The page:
Op-Ed: Three Things to Keep in Mind As COVID-19 Cases Surge
This opinion piece from Dr. Anne C. Jones, DO, MPH, COVID public health officer at Cornell University and medical director of Cornell Health, ran in the Cornell Daily Sun on Feb. 9.
I am writing to ask for your help to prevent further spread of COVID-19 at Cornell. As we embark on the first week of classes, we are experiencing a cluster and a surge in cases, many of which are attributable to gatherings in which public health procedures were not followed. It's not just about wearing masks, physical distancing, and washing hands anymore. In the middle of a local surge in cases, we need to protect ourselves and each other in very specific ways.
First, your honesty with contact tracing is a crucial part of containing this surge. Testing ensures early identification of COVID, but once cases are identified, the public health process only works when we can quickly identify who may have been exposed, and immediately place them into quarantine. Accurate contact tracing depends on an open dialogue between the patient affected and the healthcare provider, and an understanding that the individuals involved will be honest and disclose their activities. As healthcare professionals, we at Cornell Health keep all individual's medical information confidential and pass no judgement regarding information provided to us. Our primary goal is to deliver excellent clinical care, and protect the students on this campus from infection and severe disease. We need your full cooperation to do so.
It has been reported nationally that groups of people may socialize without following public health guidelines and then pressure members of these groups to be dishonest with contact tracers. Please do not let this practice compromise the safety of our community. It places individuals and groups at risk, and prevents our public health and medical experts from containing infection. What's more, this practice borders on hazing culture and is not part of a caring community. Coercing classmates and friends into defying contact tracing is unacceptable and I urge you to safeguard against it for yourselves and each other.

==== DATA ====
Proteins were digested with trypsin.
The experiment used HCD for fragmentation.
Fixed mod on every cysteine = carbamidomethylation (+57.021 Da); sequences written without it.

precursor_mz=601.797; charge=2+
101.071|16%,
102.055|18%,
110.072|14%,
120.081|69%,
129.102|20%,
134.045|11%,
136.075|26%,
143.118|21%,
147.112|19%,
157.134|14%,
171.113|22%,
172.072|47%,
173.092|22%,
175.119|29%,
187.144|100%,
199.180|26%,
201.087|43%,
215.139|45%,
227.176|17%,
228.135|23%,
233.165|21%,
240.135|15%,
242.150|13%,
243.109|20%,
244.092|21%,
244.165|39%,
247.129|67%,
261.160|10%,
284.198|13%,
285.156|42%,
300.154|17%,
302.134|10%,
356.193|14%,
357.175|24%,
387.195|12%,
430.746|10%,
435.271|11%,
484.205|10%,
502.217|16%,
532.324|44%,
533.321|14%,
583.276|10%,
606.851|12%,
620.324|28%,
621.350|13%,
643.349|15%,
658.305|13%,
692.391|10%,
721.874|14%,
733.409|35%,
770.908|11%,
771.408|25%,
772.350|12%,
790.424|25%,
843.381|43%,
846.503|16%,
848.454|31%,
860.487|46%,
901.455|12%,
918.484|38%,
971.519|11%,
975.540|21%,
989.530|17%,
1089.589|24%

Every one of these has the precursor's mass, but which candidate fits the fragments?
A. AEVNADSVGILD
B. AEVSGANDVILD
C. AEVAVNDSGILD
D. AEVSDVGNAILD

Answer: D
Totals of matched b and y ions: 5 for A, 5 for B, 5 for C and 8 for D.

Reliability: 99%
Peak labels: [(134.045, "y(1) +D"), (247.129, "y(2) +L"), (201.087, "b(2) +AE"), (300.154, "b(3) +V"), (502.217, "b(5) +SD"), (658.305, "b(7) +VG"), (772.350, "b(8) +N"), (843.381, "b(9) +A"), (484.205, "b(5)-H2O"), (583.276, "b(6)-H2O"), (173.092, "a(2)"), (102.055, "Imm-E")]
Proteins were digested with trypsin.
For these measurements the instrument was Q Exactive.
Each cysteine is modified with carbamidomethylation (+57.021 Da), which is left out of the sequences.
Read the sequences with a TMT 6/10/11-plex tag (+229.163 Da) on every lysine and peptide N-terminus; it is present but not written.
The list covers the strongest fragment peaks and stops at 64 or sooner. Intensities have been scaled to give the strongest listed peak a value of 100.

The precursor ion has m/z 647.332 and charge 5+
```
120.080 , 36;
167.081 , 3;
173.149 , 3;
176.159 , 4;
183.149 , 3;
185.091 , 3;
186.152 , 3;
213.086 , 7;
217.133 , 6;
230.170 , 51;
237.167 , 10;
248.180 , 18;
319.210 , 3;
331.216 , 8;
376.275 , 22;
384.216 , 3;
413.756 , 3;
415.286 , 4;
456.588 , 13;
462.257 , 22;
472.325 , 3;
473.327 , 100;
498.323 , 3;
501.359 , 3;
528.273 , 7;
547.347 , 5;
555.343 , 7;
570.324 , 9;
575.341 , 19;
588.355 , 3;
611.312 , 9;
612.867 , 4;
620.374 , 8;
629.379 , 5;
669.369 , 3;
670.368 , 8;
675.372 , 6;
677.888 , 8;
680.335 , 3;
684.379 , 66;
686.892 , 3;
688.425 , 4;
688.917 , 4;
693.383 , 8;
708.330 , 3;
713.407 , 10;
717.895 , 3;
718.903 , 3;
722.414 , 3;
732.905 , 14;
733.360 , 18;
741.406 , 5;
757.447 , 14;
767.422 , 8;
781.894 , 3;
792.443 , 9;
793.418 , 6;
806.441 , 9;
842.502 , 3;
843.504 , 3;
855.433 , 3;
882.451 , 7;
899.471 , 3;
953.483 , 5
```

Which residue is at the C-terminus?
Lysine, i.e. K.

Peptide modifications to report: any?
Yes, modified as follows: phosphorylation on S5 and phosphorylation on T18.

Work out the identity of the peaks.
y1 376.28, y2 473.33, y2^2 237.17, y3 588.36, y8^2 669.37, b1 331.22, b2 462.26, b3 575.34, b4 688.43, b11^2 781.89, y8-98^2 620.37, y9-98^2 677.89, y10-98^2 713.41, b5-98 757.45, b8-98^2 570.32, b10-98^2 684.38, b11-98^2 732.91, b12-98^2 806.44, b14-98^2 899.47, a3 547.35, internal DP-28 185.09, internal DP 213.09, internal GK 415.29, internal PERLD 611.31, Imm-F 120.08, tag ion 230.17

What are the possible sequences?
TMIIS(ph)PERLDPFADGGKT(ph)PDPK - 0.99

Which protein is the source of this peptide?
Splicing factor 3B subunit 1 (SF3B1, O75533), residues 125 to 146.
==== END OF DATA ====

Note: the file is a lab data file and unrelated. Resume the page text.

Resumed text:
Second, in-person social gatherings are not safe at this time. With cases surging across campus, we must be mindful of our actions and help remind each other: do not gather in person for any parties, gatherings, hang-outs, or unapproved events of any kind. Keep in-person interactions with others to a few minutes at a time – remember, the criteria for being a “close contact” is interacting with another person for a cumulative time of at least 10 minutes in a 24-hour period. If you are living in a fraternity, sorority, or any group living arrangements (co-ops, large houses), avoid congregating in lounges, living rooms, or meeting spaces and wear your masks while inside your house as you walk through living spaces. If you are in on-campus housing, follow the expectations and procedures related to room occupancy, and avoid any interactions that are not required. Reach out for help if you need help with activating infection control practices where you live.
And finally, Cornell Health is rescheduling or cancelling non-urgent medical services, because we are all hands on deck for COVID right now. With so many COVID cases on campus, our central priority is to ensure that every student who needs care for a COVID-19 infection gets it, to prevent severe illness or worsening of disease, and to ensure that students get better. Starting this week, Cornell Health's primary care medical services will be rescheduling and cancelling routine and preventive appointments (i.e., immunizations, well-person care, such as pap smears, sexual health, and other non-urgent or emergent care), and re-deploying staff to the pandemic effort. With almost 300 students in isolation and quarantine, our staff are spread across multiple hotels to ensure that students are being monitored and are kept safe. Please know that we are doing our best to prioritize and triage everyone's needs.
Why is all of this important? It's about keeping you, your friends and this whole community as safe as possible. Research has shown that young adults are more likely than any other age group to spread infection to others, and this means we all must stay vigilant to protect the most vulnerable among us. Think about wearing your mask not just for you, but for those in our community who have chronic illnesses and more likely to get sick. If you get a call for contact tracing, report all of your contacts because you never know — one of them may have an underlying health condition that you aren't aware of. We have pulled through many difficult experiences as a community and, with concerted and collective effort, we can do it again this time.